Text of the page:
Cost of intolerance | What is the cost of intolerance? | Lifestyle | Immigration | Belware | Belware.co.uk
What Is The Cost Of Intolerance By Belware Team
I don’t like to think of myself as incredibly liberal – though I believe that that, in itself, is born
out of the fear of intolerance. Societies biases have led us to fear the sides we have picked – the same
biases that have led us to ‘pick sides’ in the first place. But, the idea that it is somehow unacceptable
not to pick a side and remain on it when it comes to any issue, be it social or political, is a notion which
I find most unsettling. I’m not on the right. I’m not on the left. I’m not even in the middle.
Intolerance has always been alive amongst civilizations, from the tyranny of the Egyptian pharaoh to the genocide of Jews
in the 1940’s. Intolerance has never been a force for good in the World, yet it still prevails in modern society and is so
deliberately apparent. Take Brexit. The idea that the Britain would leave the European Union was one of immense controversy
and narrowmindedness (on both sides). Those that wanted to leave were accused of racism and intolerance, ironically, by a
remain culture that was equally as intolerant of the opposing views.
More recently, we experienced a, perhaps, more divisive culture in the form of a US Presidential campaign. Wherever your
allegiance lay on the subject, you cannot deny the utter bigotry that existed in the run up to the Trump ‘victory’ – and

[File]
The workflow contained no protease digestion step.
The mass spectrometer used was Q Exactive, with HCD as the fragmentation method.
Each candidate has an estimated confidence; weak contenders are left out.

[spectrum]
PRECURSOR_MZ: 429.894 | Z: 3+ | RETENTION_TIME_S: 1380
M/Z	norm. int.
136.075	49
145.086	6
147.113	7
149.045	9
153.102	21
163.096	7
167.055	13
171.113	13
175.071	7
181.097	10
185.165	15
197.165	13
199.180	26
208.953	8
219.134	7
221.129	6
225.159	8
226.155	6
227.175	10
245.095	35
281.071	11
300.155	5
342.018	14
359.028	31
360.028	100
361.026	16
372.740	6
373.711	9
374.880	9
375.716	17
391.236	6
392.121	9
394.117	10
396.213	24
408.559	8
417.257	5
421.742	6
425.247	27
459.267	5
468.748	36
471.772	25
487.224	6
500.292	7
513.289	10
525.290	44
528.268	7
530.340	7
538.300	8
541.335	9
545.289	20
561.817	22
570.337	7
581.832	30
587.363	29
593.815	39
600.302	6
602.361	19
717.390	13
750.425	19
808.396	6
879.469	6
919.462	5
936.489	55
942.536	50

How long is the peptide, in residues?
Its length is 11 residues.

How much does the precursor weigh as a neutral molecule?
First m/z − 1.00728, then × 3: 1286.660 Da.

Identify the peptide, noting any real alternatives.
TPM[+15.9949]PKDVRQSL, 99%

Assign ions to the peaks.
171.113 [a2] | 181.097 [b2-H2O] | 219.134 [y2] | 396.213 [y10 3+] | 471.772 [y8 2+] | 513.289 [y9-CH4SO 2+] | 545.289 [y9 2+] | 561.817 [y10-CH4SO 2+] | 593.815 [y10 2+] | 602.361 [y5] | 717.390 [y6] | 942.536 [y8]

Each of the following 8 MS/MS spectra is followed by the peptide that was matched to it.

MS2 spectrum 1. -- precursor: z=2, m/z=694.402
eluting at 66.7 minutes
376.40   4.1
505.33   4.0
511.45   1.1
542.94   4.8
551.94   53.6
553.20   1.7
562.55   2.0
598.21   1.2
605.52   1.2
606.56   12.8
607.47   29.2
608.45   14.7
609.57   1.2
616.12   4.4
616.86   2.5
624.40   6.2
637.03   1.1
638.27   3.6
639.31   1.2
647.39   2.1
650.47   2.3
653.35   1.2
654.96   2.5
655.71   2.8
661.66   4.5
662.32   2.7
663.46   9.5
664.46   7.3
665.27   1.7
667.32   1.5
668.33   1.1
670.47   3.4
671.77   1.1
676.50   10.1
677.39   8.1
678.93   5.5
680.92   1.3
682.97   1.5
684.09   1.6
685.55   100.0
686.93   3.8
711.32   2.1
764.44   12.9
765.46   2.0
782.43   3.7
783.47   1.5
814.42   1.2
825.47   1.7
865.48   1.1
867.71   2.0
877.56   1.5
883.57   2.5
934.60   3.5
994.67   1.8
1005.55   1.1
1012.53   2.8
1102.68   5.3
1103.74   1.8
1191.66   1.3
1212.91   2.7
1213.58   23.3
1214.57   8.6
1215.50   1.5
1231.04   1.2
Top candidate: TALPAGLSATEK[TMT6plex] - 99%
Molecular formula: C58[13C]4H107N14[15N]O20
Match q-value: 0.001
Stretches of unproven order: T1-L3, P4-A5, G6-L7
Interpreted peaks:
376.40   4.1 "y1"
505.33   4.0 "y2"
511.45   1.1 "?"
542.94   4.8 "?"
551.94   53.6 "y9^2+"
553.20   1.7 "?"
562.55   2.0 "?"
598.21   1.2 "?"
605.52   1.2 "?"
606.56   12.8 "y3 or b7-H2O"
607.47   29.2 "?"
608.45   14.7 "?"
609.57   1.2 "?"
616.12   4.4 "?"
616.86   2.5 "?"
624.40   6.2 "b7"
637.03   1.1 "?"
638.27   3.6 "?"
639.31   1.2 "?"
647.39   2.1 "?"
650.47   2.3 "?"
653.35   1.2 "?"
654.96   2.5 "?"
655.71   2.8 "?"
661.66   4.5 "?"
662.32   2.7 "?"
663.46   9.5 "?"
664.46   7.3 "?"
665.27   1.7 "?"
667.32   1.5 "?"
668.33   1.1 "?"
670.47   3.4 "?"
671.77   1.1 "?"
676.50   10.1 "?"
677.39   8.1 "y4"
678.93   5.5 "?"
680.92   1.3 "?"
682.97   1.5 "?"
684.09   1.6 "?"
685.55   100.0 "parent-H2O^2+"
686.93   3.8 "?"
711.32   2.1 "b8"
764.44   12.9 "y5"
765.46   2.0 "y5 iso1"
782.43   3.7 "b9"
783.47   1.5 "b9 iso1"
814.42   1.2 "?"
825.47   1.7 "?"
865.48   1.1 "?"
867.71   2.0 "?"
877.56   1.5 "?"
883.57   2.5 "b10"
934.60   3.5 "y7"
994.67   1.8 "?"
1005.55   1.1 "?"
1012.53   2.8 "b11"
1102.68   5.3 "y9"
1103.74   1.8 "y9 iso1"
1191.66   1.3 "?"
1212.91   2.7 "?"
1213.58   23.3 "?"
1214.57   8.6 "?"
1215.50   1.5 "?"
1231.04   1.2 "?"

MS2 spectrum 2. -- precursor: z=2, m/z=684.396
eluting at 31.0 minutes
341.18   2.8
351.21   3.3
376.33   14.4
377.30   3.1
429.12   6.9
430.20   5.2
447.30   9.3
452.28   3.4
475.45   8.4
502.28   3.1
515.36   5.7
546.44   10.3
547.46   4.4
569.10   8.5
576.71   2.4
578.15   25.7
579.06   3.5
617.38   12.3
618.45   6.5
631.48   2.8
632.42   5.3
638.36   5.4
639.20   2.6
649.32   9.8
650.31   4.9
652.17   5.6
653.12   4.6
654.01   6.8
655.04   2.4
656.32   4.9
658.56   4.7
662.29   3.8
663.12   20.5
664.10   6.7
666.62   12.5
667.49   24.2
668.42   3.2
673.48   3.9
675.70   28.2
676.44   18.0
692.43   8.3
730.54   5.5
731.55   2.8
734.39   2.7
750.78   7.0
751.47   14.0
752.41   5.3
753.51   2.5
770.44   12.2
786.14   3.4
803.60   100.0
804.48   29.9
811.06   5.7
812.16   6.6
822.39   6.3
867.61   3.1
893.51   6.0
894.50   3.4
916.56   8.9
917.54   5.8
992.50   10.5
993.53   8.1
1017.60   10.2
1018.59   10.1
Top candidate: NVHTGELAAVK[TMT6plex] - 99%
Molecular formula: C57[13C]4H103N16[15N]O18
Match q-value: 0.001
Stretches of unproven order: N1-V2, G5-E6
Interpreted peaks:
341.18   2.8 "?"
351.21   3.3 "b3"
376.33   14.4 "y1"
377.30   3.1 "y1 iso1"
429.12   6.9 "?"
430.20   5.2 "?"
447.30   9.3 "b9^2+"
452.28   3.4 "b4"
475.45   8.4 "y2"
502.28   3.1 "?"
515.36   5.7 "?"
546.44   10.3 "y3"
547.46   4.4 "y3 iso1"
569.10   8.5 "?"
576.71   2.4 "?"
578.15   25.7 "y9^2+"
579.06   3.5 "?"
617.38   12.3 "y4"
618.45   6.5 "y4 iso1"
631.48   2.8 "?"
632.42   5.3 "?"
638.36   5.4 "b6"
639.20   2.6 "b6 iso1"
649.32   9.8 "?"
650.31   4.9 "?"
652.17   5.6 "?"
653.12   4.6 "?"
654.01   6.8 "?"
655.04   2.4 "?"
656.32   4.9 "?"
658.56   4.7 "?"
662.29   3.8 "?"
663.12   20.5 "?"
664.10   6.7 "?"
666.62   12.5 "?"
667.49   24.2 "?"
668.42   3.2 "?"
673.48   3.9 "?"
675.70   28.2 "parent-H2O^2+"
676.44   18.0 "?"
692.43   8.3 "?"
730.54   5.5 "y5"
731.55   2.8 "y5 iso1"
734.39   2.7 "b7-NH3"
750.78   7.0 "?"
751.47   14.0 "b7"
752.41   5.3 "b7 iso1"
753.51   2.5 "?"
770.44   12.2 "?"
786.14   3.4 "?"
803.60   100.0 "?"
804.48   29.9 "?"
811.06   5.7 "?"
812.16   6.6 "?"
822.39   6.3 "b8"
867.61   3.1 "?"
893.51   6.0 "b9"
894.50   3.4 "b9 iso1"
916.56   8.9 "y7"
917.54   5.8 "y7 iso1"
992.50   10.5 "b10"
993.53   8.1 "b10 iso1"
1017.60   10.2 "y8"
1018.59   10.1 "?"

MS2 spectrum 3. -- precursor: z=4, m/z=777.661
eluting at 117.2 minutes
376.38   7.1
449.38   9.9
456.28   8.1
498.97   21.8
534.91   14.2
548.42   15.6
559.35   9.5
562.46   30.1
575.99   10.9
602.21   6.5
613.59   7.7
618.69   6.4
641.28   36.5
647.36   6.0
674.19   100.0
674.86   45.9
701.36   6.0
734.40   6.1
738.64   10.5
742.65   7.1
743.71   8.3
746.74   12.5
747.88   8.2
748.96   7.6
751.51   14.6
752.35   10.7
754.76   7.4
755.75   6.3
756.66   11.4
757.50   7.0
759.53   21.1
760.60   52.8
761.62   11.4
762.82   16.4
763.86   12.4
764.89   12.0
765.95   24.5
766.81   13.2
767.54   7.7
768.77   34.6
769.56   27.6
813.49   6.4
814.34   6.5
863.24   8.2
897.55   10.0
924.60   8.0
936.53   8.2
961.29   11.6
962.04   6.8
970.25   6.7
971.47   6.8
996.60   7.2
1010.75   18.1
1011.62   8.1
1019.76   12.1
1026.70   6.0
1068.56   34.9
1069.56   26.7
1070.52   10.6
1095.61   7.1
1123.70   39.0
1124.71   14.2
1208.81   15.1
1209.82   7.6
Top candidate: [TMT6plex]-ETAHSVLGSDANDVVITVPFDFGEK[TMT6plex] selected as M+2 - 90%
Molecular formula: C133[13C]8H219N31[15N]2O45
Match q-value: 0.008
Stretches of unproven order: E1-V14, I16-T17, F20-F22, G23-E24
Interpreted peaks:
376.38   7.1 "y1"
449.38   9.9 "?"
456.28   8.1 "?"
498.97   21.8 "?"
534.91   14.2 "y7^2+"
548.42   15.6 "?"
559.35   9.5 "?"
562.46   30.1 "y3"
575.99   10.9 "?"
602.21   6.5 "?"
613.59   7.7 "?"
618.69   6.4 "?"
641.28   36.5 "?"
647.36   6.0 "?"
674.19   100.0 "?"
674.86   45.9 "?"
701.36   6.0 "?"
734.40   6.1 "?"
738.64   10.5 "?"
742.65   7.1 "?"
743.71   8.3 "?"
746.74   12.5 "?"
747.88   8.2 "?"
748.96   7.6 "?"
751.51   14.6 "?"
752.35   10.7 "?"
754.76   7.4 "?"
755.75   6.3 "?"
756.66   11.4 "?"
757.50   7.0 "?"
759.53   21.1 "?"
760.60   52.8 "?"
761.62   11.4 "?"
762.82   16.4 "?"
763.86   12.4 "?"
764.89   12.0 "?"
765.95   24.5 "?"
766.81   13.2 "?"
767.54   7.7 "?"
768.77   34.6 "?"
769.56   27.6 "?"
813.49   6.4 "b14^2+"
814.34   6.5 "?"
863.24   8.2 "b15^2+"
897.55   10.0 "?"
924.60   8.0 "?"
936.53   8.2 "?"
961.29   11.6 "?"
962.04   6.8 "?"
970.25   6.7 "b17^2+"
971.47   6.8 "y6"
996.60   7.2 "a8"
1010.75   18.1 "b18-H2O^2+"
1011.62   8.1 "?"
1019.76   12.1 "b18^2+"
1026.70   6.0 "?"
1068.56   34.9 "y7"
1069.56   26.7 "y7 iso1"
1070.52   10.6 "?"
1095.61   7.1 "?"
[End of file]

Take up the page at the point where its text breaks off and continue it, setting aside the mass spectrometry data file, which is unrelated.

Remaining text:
most of it didn’t come from the candidates, but from spectators spouting their unyielding views on every corner of social
media. And, whilst much of this was born of the rhetoric from each side, none of it made the process any more conducive.
What both these events had in common was that neither presented a simple question or answer. Take Brexit, where members
of the public were asked to make a decision that ultimately required them to understand the unknown! – no one knew what
the exact outcome might have been (even those who’d claimed to). And because of this, people who had made their mind up
had to come up with a compelling argument for their chosen side. So they chose bigotry. Leavers were taught to chant
psalms of sovereignty and freedom, whilst remainers were handed right to label leavers as old, uneducated and prejudiced.
But, despite the immense intolerance born of both these events, they merely highlighted the deep-rooted bigotry that
exists in our society every day.
Intolerance exists when a person is not free to practice his/her religion, without fear of persecution by their host nation.
It also exists when a native of that host nation is abused for expressing concern about an unanticipated shift in cultural
values, as a result of uncontrolled immigration. Both people deserve the right to express themselves and their views. But,
our unwillingness to accept other peoples’ views, beliefs or…. other people, has and will continue to hamper our development
as a single world nation.
I used to fear that our freedom as human beings, to live, love and express ourselves was going to be destroyed by barriers
and intolerance. I now fear that my fear has been realised.